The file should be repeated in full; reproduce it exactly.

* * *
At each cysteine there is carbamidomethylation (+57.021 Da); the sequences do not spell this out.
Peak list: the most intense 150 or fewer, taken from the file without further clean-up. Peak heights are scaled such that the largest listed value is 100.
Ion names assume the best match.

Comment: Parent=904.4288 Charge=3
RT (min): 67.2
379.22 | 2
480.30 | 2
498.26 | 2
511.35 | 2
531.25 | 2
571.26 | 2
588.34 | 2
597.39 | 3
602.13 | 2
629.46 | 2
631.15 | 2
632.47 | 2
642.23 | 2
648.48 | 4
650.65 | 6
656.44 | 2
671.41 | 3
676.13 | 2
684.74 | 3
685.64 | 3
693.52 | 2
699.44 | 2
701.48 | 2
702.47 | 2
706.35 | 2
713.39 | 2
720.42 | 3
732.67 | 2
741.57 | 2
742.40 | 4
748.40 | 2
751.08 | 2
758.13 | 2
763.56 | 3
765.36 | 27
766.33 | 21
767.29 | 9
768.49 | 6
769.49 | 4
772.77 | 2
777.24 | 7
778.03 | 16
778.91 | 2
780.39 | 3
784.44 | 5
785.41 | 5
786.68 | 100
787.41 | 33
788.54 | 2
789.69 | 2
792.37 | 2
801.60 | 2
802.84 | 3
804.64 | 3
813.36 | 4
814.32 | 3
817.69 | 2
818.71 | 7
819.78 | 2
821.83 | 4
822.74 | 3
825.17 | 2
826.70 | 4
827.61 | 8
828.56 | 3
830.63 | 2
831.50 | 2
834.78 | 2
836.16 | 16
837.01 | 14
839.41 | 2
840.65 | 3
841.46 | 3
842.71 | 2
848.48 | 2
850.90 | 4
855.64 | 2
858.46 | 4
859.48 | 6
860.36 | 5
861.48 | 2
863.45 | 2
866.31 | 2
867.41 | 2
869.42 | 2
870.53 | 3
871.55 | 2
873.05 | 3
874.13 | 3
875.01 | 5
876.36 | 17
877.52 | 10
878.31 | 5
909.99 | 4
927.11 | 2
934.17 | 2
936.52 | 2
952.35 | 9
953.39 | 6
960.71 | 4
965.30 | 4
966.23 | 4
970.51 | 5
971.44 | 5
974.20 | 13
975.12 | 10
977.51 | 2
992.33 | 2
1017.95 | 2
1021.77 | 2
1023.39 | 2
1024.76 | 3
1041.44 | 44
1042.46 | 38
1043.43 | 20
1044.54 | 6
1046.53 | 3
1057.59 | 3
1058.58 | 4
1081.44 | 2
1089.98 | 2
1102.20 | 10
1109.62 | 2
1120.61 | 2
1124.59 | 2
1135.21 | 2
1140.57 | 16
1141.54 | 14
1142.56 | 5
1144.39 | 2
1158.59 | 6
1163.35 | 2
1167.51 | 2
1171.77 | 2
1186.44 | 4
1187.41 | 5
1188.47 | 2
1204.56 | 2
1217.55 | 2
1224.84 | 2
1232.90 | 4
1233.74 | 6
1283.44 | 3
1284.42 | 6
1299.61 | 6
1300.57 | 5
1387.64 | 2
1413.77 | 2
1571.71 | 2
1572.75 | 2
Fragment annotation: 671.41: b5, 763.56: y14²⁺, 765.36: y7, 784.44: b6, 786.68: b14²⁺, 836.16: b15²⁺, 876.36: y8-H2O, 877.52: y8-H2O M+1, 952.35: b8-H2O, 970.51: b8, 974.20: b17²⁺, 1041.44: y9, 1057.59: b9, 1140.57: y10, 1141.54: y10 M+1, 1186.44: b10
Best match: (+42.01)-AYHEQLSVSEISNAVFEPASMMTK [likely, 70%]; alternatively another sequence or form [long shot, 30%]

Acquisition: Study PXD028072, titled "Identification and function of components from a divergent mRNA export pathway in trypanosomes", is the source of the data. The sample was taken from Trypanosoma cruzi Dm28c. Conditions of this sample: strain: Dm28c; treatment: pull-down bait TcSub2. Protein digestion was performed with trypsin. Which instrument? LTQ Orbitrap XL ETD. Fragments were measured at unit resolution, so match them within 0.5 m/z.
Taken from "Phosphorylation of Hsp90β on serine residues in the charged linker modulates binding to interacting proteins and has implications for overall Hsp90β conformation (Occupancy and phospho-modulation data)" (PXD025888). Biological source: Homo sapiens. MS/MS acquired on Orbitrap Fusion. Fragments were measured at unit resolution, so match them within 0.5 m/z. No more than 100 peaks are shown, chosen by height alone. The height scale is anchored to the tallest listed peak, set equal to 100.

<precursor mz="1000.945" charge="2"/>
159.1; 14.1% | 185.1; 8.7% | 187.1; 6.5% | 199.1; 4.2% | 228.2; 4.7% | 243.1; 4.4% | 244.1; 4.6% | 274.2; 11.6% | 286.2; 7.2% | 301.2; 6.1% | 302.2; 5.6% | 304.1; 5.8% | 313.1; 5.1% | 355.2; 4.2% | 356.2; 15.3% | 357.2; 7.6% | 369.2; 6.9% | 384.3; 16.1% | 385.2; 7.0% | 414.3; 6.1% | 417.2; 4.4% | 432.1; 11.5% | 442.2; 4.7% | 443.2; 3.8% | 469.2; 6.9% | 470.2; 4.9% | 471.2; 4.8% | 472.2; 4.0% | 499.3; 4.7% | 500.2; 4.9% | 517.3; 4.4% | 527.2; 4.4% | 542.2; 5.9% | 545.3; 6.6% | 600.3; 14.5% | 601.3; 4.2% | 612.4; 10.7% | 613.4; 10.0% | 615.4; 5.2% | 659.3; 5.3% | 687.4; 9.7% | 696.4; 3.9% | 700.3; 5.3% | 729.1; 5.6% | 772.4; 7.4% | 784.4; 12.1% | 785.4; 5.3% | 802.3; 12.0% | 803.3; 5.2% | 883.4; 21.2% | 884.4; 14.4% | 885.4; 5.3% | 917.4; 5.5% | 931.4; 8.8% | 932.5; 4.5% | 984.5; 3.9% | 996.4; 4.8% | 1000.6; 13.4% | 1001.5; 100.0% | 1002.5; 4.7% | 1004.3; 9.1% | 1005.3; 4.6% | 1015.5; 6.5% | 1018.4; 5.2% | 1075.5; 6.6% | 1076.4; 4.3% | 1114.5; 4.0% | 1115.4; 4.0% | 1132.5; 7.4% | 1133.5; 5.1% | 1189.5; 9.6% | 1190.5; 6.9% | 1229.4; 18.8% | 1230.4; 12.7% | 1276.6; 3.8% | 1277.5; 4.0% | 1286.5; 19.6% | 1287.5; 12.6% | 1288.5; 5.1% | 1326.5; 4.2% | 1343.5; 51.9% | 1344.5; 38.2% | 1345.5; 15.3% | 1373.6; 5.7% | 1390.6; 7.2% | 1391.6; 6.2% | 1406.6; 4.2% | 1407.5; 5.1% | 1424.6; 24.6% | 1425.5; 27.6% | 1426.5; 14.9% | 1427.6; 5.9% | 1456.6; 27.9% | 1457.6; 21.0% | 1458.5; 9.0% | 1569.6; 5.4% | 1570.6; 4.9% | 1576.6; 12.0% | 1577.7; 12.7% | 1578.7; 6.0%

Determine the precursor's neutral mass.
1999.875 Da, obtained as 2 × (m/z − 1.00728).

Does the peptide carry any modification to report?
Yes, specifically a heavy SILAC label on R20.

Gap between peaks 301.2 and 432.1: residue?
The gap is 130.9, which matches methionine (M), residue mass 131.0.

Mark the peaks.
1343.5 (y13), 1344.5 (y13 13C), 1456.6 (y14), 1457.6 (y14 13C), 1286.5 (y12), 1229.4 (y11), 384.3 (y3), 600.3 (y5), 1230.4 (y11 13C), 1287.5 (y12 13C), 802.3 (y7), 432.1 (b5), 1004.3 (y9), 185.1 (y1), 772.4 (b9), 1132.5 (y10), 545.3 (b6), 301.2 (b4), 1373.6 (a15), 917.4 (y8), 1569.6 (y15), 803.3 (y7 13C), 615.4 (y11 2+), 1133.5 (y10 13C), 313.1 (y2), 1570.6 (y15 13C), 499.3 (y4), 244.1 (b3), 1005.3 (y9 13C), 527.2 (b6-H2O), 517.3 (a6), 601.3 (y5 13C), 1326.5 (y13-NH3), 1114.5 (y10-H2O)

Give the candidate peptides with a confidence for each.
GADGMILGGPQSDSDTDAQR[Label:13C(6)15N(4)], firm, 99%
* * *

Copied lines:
At each cysteine there is carbamidomethylation (+57.021 Da); the sequences do not spell this out.
Peak list: the most intense 150 or fewer, taken from the file without further clean-up. Peak heights are scaled such that the largest listed value is 100.
Ion names assume the best match.

Comment: Parent=904.4288 Charge=3
RT (min): 67.2
379.22 | 2
480.30 | 2
498.26 | 2
511.35 | 2
531.25 | 2
571.26 | 2
588.34 | 2
597.39 | 3
602.13 | 2
629.46 | 2
631.15 | 2
632.47 | 2
642.23 | 2
648.48 | 4
650.65 | 6
656.44 | 2
671.41 | 3
676.13 | 2
684.74 | 3
685.64 | 3
693.52 | 2
699.44 | 2
701.48 | 2
702.47 | 2
706.35 | 2
713.39 | 2
720.42 | 3
732.67 | 2
741.57 | 2
742.40 | 4
748.40 | 2
751.08 | 2
758.13 | 2
763.56 | 3
765.36 | 27
766.33 | 21
767.29 | 9
768.49 | 6
769.49 | 4
772.77 | 2
777.24 | 7
778.03 | 16
778.91 | 2
780.39 | 3
784.44 | 5
785.41 | 5
786.68 | 100
787.41 | 33
788.54 | 2
789.69 | 2
792.37 | 2
801.60 | 2
802.84 | 3
804.64 | 3
813.36 | 4
814.32 | 3
817.69 | 2
818.71 | 7
819.78 | 2
821.83 | 4
822.74 | 3
825.17 | 2
826.70 | 4
827.61 | 8
828.56 | 3
830.63 | 2
831.50 | 2
834.78 | 2
836.16 | 16
837.01 | 14
839.41 | 2
840.65 | 3
841.46 | 3
842.71 | 2
848.48 | 2
850.90 | 4
855.64 | 2
858.46 | 4
859.48 | 6
860.36 | 5
861.48 | 2
863.45 | 2
866.31 | 2
867.41 | 2
869.42 | 2
870.53 | 3
871.55 | 2
873.05 | 3
874.13 | 3
875.01 | 5
876.36 | 17
877.52 | 10
878.31 | 5
909.99 | 4
927.11 | 2
934.17 | 2
936.52 | 2
952.35 | 9
953.39 | 6
960.71 | 4
965.30 | 4
966.23 | 4
970.51 | 5
971.44 | 5
974.20 | 13
975.12 | 10
977.51 | 2
992.33 | 2
1017.95 | 2
1021.77 | 2
1023.39 | 2
1024.76 | 3
1041.44 | 44
1042.46 | 38
1043.43 | 20
1044.54 | 6
1046.53 | 3
1057.59 | 3
1058.58 | 4
1081.44 | 2
1089.98 | 2
1102.20 | 10
1109.62 | 2
1120.61 | 2
1124.59 | 2
1135.21 | 2
1140.57 | 16
1141.54 | 14
1142.56 | 5
1144.39 | 2
1158.59 | 6
1163.35 | 2
1167.51 | 2
1171.77 | 2
1186.44 | 4
1187.41 | 5
1188.47 | 2
1204.56 | 2
1217.55 | 2
1224.84 | 2
1232.90 | 4
1233.74 | 6
1283.44 | 3
1284.42 | 6
1299.61 | 6
1300.57 | 5
1387.64 | 2
1413.77 | 2
1571.71 | 2
1572.75 | 2
Fragment annotation: 671.41: b5, 763.56: y14²⁺, 765.36: y7, 784.44: b6, 786.68: b14²⁺, 836.16: b15²⁺, 876.36: y8-H2O, 877.52: y8-H2O M+1, 952.35: b8-H2O, 970.51: b8, 974.20: b17²⁺, 1041.44: y9, 1057.59: b9, 1140.57: y10, 1141.54: y10 M+1, 1186.44: b10
Best match: (+42.01)-AYHEQLSVSEISNAVFEPASMMTK [likely, 70%]; alternatively another sequence or form [long shot, 30%]

Acquisition: Study PXD028072, titled "Identification and function of components from a divergent mRNA export pathway in trypanosomes", is the source of the data. The sample was taken from Trypanosoma cruzi Dm28c. Conditions of this sample: strain: Dm28c; treatment: pull-down bait TcSub2. Protein digestion was performed with trypsin. Which instrument? LTQ Orbitrap XL ETD. Fragments were measured at unit resolution, so match them within 0.5 m/z.
Taken from "Phosphorylation of Hsp90β on serine residues in the charged linker modulates binding to interacting proteins and has implications for overall Hsp90β conformation (Occupancy and phospho-modulation data)" (PXD025888). Biological source: Homo sapiens. MS/MS acquired on Orbitrap Fusion. Fragments were measured at unit resolution, so match them within 0.5 m/z. No more than 100 peaks are shown, chosen by height alone. The height scale is anchored to the tallest listed peak, set equal to 100.

<precursor mz="1000.945" charge="2"/>
159.1; 14.1% | 185.1; 8.7% | 187.1; 6.5% | 199.1; 4.2% | 228.2; 4.7% | 243.1; 4.4% | 244.1; 4.6% | 274.2; 11.6% | 286.2; 7.2% | 301.2; 6.1% | 302.2; 5.6% | 304.1; 5.8% | 313.1; 5.1% | 355.2; 4.2% | 356.2; 15.3% | 357.2; 7.6% | 369.2; 6.9% | 384.3; 16.1% | 385.2; 7.0% | 414.3; 6.1% | 417.2; 4.4% | 432.1; 11.5% | 442.2; 4.7% | 443.2; 3.8% | 469.2; 6.9% | 470.2; 4.9% | 471.2; 4.8% | 472.2; 4.0% | 499.3; 4.7% | 500.2; 4.9% | 517.3; 4.4% | 527.2; 4.4% | 542.2; 5.9% | 545.3; 6.6% | 600.3; 14.5% | 601.3; 4.2% | 612.4; 10.7% | 613.4; 10.0% | 615.4; 5.2% | 659.3; 5.3% | 687.4; 9.7% | 696.4; 3.9% | 700.3; 5.3% | 729.1; 5.6% | 772.4; 7.4% | 784.4; 12.1% | 785.4; 5.3% | 802.3; 12.0% | 803.3; 5.2% | 883.4; 21.2% | 884.4; 14.4% | 885.4; 5.3% | 917.4; 5.5% | 931.4; 8.8% | 932.5; 4.5% | 984.5; 3.9% | 996.4; 4.8% | 1000.6; 13.4% | 1001.5; 100.0% | 1002.5; 4.7% | 1004.3; 9.1% | 1005.3; 4.6% | 1015.5; 6.5% | 1018.4; 5.2% | 1075.5; 6.6% | 1076.4; 4.3% | 1114.5; 4.0% | 1115.4; 4.0% | 1132.5; 7.4% | 1133.5; 5.1% | 1189.5; 9.6% | 1190.5; 6.9% | 1229.4; 18.8% | 1230.4; 12.7% | 1276.6; 3.8% | 1277.5; 4.0% | 1286.5; 19.6% | 1287.5; 12.6% | 1288.5; 5.1% | 1326.5; 4.2% | 1343.5; 51.9% | 1344.5; 38.2% | 1345.5; 15.3% | 1373.6; 5.7% | 1390.6; 7.2% | 1391.6; 6.2% | 1406.6; 4.2% | 1407.5; 5.1% | 1424.6; 24.6% | 1425.5; 27.6% | 1426.5; 14.9% | 1427.6; 5.9% | 1456.6; 27.9% | 1457.6; 21.0% | 1458.5; 9.0% | 1569.6; 5.4% | 1570.6; 4.9% | 1576.6; 12.0% | 1577.7; 12.7% | 1578.7; 6.0%

Determine the precursor's neutral mass.
1999.875 Da, obtained as 2 × (m/z − 1.00728).

Does the peptide carry any modification to report?
Yes, specifically a heavy SILAC label on R20.

Gap between peaks 301.2 and 432.1: residue?
The gap is 130.9, which matches methionine (M), residue mass 131.0.

Mark the peaks.
1343.5 (y13), 1344.5 (y13 13C), 1456.6 (y14), 1457.6 (y14 13C), 1286.5 (y12), 1229.4 (y11), 384.3 (y3), 600.3 (y5), 1230.4 (y11 13C), 1287.5 (y12 13C), 802.3 (y7), 432.1 (b5), 1004.3 (y9), 185.1 (y1), 772.4 (b9), 1132.5 (y10), 545.3 (b6), 301.2 (b4), 1373.6 (a15), 917.4 (y8), 1569.6 (y15), 803.3 (y7 13C), 615.4 (y11 2+), 1133.5 (y10 13C), 313.1 (y2), 1570.6 (y15 13C), 499.3 (y4), 244.1 (b3), 1005.3 (y9 13C), 527.2 (b6-H2O), 517.3 (a6), 601.3 (y5 13C), 1326.5 (y13-NH3), 1114.5 (y10-H2O)

Give the candidate peptides with a confidence for each.
GADGMILGGPQSDSDTDAQR[Label:13C(6)15N(4)], firm, 99%